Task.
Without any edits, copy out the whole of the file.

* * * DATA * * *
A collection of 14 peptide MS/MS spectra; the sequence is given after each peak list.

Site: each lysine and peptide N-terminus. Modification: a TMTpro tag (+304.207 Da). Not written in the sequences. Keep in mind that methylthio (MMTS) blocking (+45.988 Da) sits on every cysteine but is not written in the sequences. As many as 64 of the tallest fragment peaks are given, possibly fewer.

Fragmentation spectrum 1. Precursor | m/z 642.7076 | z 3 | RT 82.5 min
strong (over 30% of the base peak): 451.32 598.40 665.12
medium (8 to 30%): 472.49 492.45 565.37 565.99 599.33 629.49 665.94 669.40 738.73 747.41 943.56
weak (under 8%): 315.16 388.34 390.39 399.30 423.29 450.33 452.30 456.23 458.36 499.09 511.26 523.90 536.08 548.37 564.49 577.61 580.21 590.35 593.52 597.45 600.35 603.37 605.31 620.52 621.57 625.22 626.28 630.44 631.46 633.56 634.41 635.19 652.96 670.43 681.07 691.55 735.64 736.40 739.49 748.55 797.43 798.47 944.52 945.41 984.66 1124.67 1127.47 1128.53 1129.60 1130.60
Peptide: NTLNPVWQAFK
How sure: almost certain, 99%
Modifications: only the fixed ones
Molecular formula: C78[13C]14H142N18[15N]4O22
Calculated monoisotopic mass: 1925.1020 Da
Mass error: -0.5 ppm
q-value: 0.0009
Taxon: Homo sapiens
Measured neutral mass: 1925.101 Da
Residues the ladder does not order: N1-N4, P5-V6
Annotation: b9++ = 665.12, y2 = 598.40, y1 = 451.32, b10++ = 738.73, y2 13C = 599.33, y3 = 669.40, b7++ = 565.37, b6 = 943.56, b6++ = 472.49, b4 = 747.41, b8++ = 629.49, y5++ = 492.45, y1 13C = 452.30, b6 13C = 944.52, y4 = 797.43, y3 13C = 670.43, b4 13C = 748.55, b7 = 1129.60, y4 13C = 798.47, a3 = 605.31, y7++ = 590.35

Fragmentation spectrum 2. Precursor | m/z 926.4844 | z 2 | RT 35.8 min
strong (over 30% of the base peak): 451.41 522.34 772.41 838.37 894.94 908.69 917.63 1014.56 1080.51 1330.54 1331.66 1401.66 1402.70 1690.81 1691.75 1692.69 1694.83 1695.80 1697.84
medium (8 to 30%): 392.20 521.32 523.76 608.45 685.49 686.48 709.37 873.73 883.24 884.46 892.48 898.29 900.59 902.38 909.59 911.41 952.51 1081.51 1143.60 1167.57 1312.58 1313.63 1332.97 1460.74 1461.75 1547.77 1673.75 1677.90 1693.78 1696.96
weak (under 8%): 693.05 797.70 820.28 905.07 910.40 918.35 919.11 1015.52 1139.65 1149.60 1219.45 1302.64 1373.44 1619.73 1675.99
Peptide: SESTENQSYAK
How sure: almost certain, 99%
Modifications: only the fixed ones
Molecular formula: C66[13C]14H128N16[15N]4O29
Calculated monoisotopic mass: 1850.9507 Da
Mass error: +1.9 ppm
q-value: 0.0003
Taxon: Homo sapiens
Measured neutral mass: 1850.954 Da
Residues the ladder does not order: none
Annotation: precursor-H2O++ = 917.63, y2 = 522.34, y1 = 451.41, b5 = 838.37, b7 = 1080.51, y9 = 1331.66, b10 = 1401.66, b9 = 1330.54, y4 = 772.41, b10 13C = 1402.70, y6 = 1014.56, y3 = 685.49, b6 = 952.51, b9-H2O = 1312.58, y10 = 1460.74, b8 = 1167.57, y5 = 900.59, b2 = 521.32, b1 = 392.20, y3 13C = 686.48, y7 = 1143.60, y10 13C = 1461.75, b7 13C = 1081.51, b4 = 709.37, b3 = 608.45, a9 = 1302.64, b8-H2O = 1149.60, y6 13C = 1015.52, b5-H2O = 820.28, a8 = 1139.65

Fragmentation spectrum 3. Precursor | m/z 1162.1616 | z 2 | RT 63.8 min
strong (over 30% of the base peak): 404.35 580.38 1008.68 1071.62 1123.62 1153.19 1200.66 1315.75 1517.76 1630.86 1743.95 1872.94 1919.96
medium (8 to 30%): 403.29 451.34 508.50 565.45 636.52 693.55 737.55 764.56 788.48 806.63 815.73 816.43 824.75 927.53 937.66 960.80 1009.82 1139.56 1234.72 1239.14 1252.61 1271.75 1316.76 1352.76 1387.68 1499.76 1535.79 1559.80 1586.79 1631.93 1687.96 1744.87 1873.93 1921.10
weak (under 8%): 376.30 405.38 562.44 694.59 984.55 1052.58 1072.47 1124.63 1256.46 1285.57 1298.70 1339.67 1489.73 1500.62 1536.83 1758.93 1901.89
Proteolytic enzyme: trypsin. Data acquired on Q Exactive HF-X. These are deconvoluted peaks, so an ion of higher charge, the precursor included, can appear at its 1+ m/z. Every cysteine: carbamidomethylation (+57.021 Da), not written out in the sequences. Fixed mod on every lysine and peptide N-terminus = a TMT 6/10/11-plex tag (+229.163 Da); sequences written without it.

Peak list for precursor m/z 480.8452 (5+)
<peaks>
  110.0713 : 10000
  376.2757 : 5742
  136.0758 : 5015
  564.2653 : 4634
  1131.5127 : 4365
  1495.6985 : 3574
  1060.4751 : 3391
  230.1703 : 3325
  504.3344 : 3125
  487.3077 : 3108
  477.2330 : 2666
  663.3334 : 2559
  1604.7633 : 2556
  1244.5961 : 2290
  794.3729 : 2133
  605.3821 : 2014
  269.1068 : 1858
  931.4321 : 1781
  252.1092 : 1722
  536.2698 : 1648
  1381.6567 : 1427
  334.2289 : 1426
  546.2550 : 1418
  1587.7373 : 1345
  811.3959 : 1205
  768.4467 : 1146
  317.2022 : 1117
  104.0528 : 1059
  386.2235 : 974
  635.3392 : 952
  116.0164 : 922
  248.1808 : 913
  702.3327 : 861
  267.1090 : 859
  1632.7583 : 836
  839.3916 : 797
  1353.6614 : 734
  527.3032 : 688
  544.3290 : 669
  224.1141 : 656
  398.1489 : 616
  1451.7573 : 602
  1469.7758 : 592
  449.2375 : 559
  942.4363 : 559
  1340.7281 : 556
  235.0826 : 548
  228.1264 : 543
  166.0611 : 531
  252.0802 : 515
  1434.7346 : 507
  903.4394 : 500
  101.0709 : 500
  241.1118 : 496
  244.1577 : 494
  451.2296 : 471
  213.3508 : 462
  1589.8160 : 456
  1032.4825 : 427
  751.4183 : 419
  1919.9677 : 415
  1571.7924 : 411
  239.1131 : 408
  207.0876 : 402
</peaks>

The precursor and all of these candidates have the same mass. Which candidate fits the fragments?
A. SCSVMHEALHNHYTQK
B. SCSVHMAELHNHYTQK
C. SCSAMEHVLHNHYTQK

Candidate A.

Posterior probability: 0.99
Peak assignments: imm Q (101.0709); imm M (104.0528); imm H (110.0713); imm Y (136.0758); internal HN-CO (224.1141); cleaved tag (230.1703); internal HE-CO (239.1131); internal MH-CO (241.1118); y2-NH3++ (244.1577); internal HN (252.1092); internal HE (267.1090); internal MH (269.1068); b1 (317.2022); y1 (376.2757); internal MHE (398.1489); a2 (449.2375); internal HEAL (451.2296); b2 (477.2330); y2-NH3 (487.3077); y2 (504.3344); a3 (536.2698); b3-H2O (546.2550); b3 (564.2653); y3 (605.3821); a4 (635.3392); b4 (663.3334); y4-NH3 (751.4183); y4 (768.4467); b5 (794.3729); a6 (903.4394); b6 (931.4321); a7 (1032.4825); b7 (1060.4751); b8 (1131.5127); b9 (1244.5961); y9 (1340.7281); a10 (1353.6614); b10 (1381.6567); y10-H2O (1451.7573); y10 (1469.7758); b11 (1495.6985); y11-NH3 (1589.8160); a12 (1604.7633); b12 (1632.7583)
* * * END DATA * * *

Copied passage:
A collection of 14 peptide MS/MS spectra; the sequence is given after each peak list.

Site: each lysine and peptide N-terminus. Modification: a TMTpro tag (+304.207 Da). Not written in the sequences. Keep in mind that methylthio (MMTS) blocking (+45.988 Da) sits on every cysteine but is not written in the sequences. As many as 64 of the tallest fragment peaks are given, possibly fewer.

Fragmentation spectrum 1. Precursor | m/z 642.7076 | z 3 | RT 82.5 min
strong (over 30% of the base peak): 451.32 598.40 665.12
medium (8 to 30%): 472.49 492.45 565.37 565.99 599.33 629.49 665.94 669.40 738.73 747.41 943.56
weak (under 8%): 315.16 388.34 390.39 399.30 423.29 450.33 452.30 456.23 458.36 499.09 511.26 523.90 536.08 548.37 564.49 577.61 580.21 590.35 593.52 597.45 600.35 603.37 605.31 620.52 621.57 625.22 626.28 630.44 631.46 633.56 634.41 635.19 652.96 670.43 681.07 691.55 735.64 736.40 739.49 748.55 797.43 798.47 944.52 945.41 984.66 1124.67 1127.47 1128.53 1129.60 1130.60
Peptide: NTLNPVWQAFK
How sure: almost certain, 99%
Modifications: only the fixed ones
Molecular formula: C78[13C]14H142N18[15N]4O22
Calculated monoisotopic mass: 1925.1020 Da
Mass error: -0.5 ppm
q-value: 0.0009
Taxon: Homo sapiens
Measured neutral mass: 1925.101 Da
Residues the ladder does not order: N1-N4, P5-V6
Annotation: b9++ = 665.12, y2 = 598.40, y1 = 451.32, b10++ = 738.73, y2 13C = 599.33, y3 = 669.40, b7++ = 565.37, b6 = 943.56, b6++ = 472.49, b4 = 747.41, b8++ = 629.49, y5++ = 492.45, y1 13C = 452.30, b6 13C = 944.52, y4 = 797.43, y3 13C = 670.43, b4 13C = 748.55, b7 = 1129.60, y4 13C = 798.47, a3 = 605.31, y7++ = 590.35

Fragmentation spectrum 2. Precursor | m/z 926.4844 | z 2 | RT 35.8 min
strong (over 30% of the base peak): 451.41 522.34 772.41 838.37 894.94 908.69 917.63 1014.56 1080.51 1330.54 1331.66 1401.66 1402.70 1690.81 1691.75 1692.69 1694.83 1695.80 1697.84
medium (8 to 30%): 392.20 521.32 523.76 608.45 685.49 686.48 709.37 873.73 883.24 884.46 892.48 898.29 900.59 902.38 909.59 911.41 952.51 1081.51 1143.60 1167.57 1312.58 1313.63 1332.97 1460.74 1461.75 1547.77 1673.75 1677.90 1693.78 1696.96
weak (under 8%): 693.05 797.70 820.28 905.07 910.40 918.35 919.11 1015.52 1139.65 1149.60 1219.45 1302.64 1373.44 1619.73 1675.99
Peptide: SESTENQSYAK
How sure: almost certain, 99%
Modifications: only the fixed ones
Molecular formula: C66[13C]14H128N16[15N]4O29
Calculated monoisotopic mass: 1850.9507 Da
Mass error: +1.9 ppm
q-value: 0.0003
Taxon: Homo sapiens
Measured neutral mass: 1850.954 Da
Residues the ladder does not order: none
Annotation: precursor-H2O++ = 917.63, y2 = 522.34, y1 = 451.41, b5 = 838.37, b7 = 1080.51, y9 = 1331.66, b10 = 1401.66, b9 = 1330.54, y4 = 772.41, b10 13C = 1402.70, y6 = 1014.56, y3 = 685.49, b6 = 952.51, b9-H2O = 1312.58, y10 = 1460.74, b8 = 1167.57, y5 = 900.59, b2 = 521.32, b1 = 392.20, y3 13C = 686.48, y7 = 1143.60, y10 13C = 1461.75, b7 13C = 1081.51, b4 = 709.37, b3 = 608.45, a9 = 1302.64, b8-H2O = 1149.60, y6 13C = 1015.52, b5-H2O = 820.28, a8 = 1139.65

Fragmentation spectrum 3. Precursor | m/z 1162.1616 | z 2 | RT 63.8 min
strong (over 30% of the base peak): 404.35 580.38 1008.68 1071.62 1123.62 1153.19 1200.66 1315.75 1517.76 1630.86 1743.95 1872.94 1919.96
medium (8 to 30%): 403.29 451.34 508.50 565.45 636.52 693.55 737.55 764.56 788.48 806.63 815.73 816.43 824.75 927.53 937.66 960.80 1009.82 1139.56 1234.72 1239.14 1252.61 1271.75 1316.76 1352.76 1387.68 1499.76 1535.79 1559.80 1586.79 1631.93 1687.96 1744.87 1873.93 1921.10
weak (under 8%): 376.30 405.38 562.44 694.59 984.55 1052.58 1072.47 1124.63 1256.46 1285.57 1298.70 1339.67 1489.73 1500.62 1536.83 1758.93 1901.89
Proteolytic enzyme: trypsin. Data acquired on Q Exactive HF-X. These are deconvoluted peaks, so an ion of higher charge, the precursor included, can appear at its 1+ m/z. Every cysteine: carbamidomethylation (+57.021 Da), not written out in the sequences. Fixed mod on every lysine and peptide N-terminus = a TMT 6/10/11-plex tag (+229.163 Da); sequences written without it.

Peak list for precursor m/z 480.8452 (5+)
<peaks>
  110.0713 : 10000
  376.2757 : 5742
  136.0758 : 5015
  564.2653 : 4634
  1131.5127 : 4365
  1495.6985 : 3574
  1060.4751 : 3391
  230.1703 : 3325
  504.3344 : 3125
  487.3077 : 3108
  477.2330 : 2666
  663.3334 : 2559
  1604.7633 : 2556
  1244.5961 : 2290
  794.3729 : 2133
  605.3821 : 2014
  269.1068 : 1858
  931.4321 : 1781
  252.1092 : 1722
  536.2698 : 1648
  1381.6567 : 1427
  334.2289 : 1426
  546.2550 : 1418
  1587.7373 : 1345
  811.3959 : 1205
  768.4467 : 1146
  317.2022 : 1117
  104.0528 : 1059
  386.2235 : 974
  635.3392 : 952
  116.0164 : 922
  248.1808 : 913
  702.3327 : 861
  267.1090 : 859
  1632.7583 : 836
  839.3916 : 797
  1353.6614 : 734
  527.3032 : 688
  544.3290 : 669
  224.1141 : 656
  398.1489 : 616
  1451.7573 : 602
  1469.7758 : 592
  449.2375 : 559
  942.4363 : 559
  1340.7281 : 556
  235.0826 : 548
  228.1264 : 543
  166.0611 : 531
  252.0802 : 515
  1434.7346 : 507
  903.4394 : 500
  101.0709 : 500
  241.1118 : 496
  244.1577 : 494
  451.2296 : 471
  213.3508 : 462
  1589.8160 : 456
  1032.4825 : 427
  751.4183 : 419
  1919.9677 : 415
  1571.7924 : 411
  239.1131 : 408
  207.0876 : 402
</peaks>

The precursor and all of these candidates have the same mass. Which candidate fits the fragments?
A. SCSVMHEALHNHYTQK
B. SCSVHMAELHNHYTQK
C. SCSAMEHVLHNHYTQK

Candidate A.

Posterior probability: 0.99
Peak assignments: imm Q (101.0709); imm M (104.0528); imm H (110.0713); imm Y (136.0758); internal HN-CO (224.1141); cleaved tag (230.1703); internal HE-CO (239.1131); internal MH-CO (241.1118); y2-NH3++ (244.1577); internal HN (252.1092); internal HE (267.1090); internal MH (269.1068); b1 (317.2022); y1 (376.2757); internal MHE (398.1489); a2 (449.2375); internal HEAL (451.2296); b2 (477.2330); y2-NH3 (487.3077); y2 (504.3344); a3 (536.2698); b3-H2O (546.2550); b3 (564.2653); y3 (605.3821); a4 (635.3392); b4 (663.3334); y4-NH3 (751.4183); y4 (768.4467); b5 (794.3729); a6 (903.4394); b6 (931.4321); a7 (1032.4825); b7 (1060.4751); b8 (1131.5127); b9 (1244.5961); y9 (1340.7281); a10 (1353.6614); b10 (1381.6567); y10-H2O (1451.7573); y10 (1469.7758); b11 (1495.6985); y11-NH3 (1589.8160); a12 (1604.7633); b12 (1632.7583)